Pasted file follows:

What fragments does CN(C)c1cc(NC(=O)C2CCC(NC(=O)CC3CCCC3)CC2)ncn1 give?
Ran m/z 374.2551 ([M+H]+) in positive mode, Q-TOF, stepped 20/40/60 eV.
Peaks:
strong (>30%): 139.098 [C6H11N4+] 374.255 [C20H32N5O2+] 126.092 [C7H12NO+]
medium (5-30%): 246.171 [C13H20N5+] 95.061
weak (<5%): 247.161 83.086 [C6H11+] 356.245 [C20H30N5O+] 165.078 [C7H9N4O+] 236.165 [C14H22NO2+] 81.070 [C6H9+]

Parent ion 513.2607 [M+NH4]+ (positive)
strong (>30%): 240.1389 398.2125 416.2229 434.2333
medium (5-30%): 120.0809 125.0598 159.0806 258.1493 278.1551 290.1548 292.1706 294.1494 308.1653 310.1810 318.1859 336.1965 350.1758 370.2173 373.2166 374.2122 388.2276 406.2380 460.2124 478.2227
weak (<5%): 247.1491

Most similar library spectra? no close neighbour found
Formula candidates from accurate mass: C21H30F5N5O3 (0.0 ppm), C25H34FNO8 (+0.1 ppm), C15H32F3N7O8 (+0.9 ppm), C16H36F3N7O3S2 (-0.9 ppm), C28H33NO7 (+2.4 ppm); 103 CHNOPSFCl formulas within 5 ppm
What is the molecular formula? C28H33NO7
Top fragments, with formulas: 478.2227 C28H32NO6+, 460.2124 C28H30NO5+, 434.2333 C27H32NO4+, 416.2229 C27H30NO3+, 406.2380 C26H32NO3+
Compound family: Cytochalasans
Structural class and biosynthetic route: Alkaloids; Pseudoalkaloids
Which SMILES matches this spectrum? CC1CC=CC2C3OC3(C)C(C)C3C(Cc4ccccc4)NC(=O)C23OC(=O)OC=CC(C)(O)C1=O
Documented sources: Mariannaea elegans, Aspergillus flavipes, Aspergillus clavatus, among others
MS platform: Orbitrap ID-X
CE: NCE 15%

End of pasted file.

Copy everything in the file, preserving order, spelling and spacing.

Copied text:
What fragments does CN(C)c1cc(NC(=O)C2CCC(NC(=O)CC3CCCC3)CC2)ncn1 give?
Ran m/z 374.2551 ([M+H]+) in positive mode, Q-TOF, stepped 20/40/60 eV.
Peaks:
strong (>30%): 139.098 [C6H11N4+] 374.255 [C20H32N5O2+] 126.092 [C7H12NO+]
medium (5-30%): 246.171 [C13H20N5+] 95.061
weak (<5%): 247.161 83.086 [C6H11+] 356.245 [C20H30N5O+] 165.078 [C7H9N4O+] 236.165 [C14H22NO2+] 81.070 [C6H9+]

Parent ion 513.2607 [M+NH4]+ (positive)
strong (>30%): 240.1389 398.2125 416.2229 434.2333
medium (5-30%): 120.0809 125.0598 159.0806 258.1493 278.1551 290.1548 292.1706 294.1494 308.1653 310.1810 318.1859 336.1965 350.1758 370.2173 373.2166 374.2122 388.2276 406.2380 460.2124 478.2227
weak (<5%): 247.1491

Most similar library spectra? no close neighbour found
Formula candidates from accurate mass: C21H30F5N5O3 (0.0 ppm), C25H34FNO8 (+0.1 ppm), C15H32F3N7O8 (+0.9 ppm), C16H36F3N7O3S2 (-0.9 ppm), C28H33NO7 (+2.4 ppm); 103 CHNOPSFCl formulas within 5 ppm
What is the molecular formula? C28H33NO7
Top fragments, with formulas: 478.2227 C28H32NO6+, 460.2124 C28H30NO5+, 434.2333 C27H32NO4+, 416.2229 C27H30NO3+, 406.2380 C26H32NO3+
Compound family: Cytochalasans
Structural class and biosynthetic route: Alkaloids; Pseudoalkaloids
Which SMILES matches this spectrum? CC1CC=CC2C3OC3(C)C(C)C3C(Cc4ccccc4)NC(=O)C23OC(=O)OC=CC(C)(O)C1=O
Documented sources: Mariannaea elegans, Aspergillus flavipes, Aspergillus clavatus, among others
MS platform: Orbitrap ID-X
CE: NCE 15%